By the end of the year, 1924, I had gained experience in every branch of administration. Indeed I had been tentatively offered the position of Superintendent early in 1923, but I declined on the grounds that I did not feel sufficiently experienced to accept it. I sensed even then, as I often sensed afterwards, that major responsibility carries both status and risk. By this time Edna and I had two fine children, Robert Bruce and Doris Irene. My mother had never seen Edna or the children and so we arranged for Edna and the kids to make a trip to Eastern Canada for about six weeks. It was no small undertaking because I was not being paid a large salary, $2,800. Per year I think it was. Shortly after her return I was asked by the then Chairman of the Board, my friend John Barnett, to visit the Prince Albert District office, make a full examination of all phases of its administration and report to him in Ottawa in two weeks with a full report on my findings. Quite a tall order.

 

      I sensed at once that this might mean the end of my services in the Saskatoon office, but I had no fears or regrets. My work in Central Saskatchewan had provided a wonderful opportunity to gain valuable experience and build up confidence in myself.

 

      The Prince Albert office administered the work throughout a territory of approximately 30,000 square miles in which there were about 3,000 Soldier Settler accounts. The Superintendent had resigned and gone into the real estate business in Florida. The 1924 crop had been badly damaged by frost and many of the settlers lacked seed for the 1925 crop. The accounts were generally in poor shape. Within the specified time I completed my survey and presented my report to the Board in Ottawa. It included my appreciation of every member of the office and field staff. The only comment at the time was "Very judicial and complete, you may hear further about this when you return to Saskatoon." I did. I was appointed District Superintendent of Prince Albert, and thither Edna and I and family moved on short notice. And I might mention here that it was the first of a long series of moves, the details of which will come to light later on.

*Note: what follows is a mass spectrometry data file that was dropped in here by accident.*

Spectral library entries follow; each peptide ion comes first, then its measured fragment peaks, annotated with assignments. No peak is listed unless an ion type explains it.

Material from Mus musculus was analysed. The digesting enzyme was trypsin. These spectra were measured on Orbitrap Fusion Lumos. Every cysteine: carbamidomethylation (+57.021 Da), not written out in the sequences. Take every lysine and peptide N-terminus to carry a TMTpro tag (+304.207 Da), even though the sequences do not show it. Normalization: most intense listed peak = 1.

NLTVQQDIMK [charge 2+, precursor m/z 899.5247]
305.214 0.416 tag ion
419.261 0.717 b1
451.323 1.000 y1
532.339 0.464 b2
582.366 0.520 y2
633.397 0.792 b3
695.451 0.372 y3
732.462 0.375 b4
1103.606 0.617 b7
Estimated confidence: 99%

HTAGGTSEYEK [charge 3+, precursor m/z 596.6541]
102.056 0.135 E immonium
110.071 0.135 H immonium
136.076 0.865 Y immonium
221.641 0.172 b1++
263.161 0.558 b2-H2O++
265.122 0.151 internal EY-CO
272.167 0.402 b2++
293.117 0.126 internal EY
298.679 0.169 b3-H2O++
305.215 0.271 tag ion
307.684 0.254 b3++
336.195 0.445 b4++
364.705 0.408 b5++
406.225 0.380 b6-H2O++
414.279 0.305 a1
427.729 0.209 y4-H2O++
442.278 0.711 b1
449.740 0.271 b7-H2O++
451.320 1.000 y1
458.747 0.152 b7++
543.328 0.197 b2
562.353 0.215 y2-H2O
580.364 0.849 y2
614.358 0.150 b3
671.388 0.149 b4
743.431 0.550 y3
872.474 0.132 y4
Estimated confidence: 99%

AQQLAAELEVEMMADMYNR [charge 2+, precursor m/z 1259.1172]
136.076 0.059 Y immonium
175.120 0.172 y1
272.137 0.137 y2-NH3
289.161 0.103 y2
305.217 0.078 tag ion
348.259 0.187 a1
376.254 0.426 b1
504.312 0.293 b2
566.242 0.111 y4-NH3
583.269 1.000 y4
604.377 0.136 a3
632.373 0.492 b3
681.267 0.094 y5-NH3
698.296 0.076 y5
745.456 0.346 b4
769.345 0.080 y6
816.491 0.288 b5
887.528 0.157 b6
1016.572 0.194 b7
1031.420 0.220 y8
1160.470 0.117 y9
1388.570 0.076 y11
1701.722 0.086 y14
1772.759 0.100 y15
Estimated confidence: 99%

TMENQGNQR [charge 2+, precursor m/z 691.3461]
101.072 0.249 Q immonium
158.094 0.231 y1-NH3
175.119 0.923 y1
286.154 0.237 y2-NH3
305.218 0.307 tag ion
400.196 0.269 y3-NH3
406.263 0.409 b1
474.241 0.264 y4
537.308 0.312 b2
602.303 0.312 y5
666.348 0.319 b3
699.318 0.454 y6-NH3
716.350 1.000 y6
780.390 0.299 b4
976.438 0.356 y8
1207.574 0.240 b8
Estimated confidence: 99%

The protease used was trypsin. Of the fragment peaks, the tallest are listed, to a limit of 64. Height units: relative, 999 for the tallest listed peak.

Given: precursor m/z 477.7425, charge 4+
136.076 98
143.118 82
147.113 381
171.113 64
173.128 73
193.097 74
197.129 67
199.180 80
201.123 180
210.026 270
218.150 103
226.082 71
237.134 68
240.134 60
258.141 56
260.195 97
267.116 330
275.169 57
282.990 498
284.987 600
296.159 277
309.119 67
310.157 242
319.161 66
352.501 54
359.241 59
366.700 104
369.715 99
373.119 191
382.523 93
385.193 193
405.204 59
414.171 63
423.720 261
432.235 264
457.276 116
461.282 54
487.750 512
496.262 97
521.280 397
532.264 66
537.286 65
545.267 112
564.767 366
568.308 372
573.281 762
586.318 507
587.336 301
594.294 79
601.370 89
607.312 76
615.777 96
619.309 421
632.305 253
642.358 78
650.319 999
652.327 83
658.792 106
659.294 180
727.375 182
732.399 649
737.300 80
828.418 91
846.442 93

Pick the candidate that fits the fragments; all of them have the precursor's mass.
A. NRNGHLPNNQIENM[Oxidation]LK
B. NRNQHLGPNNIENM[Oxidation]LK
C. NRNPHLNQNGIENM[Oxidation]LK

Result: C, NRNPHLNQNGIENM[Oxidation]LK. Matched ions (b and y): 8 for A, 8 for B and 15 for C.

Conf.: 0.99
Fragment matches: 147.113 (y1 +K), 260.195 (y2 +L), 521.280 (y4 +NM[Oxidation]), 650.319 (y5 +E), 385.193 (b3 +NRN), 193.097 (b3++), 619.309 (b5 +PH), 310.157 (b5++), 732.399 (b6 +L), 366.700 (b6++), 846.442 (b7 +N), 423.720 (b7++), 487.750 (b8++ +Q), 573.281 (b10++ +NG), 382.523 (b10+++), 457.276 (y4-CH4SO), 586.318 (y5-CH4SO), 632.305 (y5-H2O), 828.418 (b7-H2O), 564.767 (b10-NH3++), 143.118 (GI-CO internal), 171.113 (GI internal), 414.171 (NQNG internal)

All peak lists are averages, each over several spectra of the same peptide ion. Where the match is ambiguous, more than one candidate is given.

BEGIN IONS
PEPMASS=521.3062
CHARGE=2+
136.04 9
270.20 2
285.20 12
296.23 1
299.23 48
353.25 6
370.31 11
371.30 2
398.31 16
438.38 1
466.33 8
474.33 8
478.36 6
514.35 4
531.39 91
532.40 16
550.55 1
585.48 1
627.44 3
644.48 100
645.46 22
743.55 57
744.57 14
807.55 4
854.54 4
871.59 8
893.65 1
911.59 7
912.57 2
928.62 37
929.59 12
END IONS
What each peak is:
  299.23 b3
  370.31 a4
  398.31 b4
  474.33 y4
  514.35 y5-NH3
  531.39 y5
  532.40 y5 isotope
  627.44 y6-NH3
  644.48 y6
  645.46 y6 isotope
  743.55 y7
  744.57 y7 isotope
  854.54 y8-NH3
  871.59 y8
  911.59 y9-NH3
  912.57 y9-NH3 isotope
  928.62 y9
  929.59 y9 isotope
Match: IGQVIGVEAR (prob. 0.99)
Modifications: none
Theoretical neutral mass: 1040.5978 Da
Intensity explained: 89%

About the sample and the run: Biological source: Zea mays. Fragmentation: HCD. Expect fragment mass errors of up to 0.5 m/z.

My Predecessor held a very prominent place in the official and social life in Prince Albert. As District Superintendent, he held the ranking Federal position in the town. To this was added the Presidency of the Board of Trade, President of the Rotary Club, Director of the Agricultural Society, and officer commanding the local army unit. No wonder he needed a higher income, but I sensed at once that the people of Prince Albert expected O'Leary's successor to become equally prominent and a leader in local affairs and it was not long until we sensed some disappointment on their part. I had to explain that I had a big job of work to do and just couldn't afford the time and cost of even trying to emulate my friend O'Leary, and besides that I had held no commissioned rank in the army and felt out of place in that kind of atmosphere. It took me over a year to get the people of Prince Albert convinced that I wasn't such a bad guy after all- that I knew my business and stuck to it.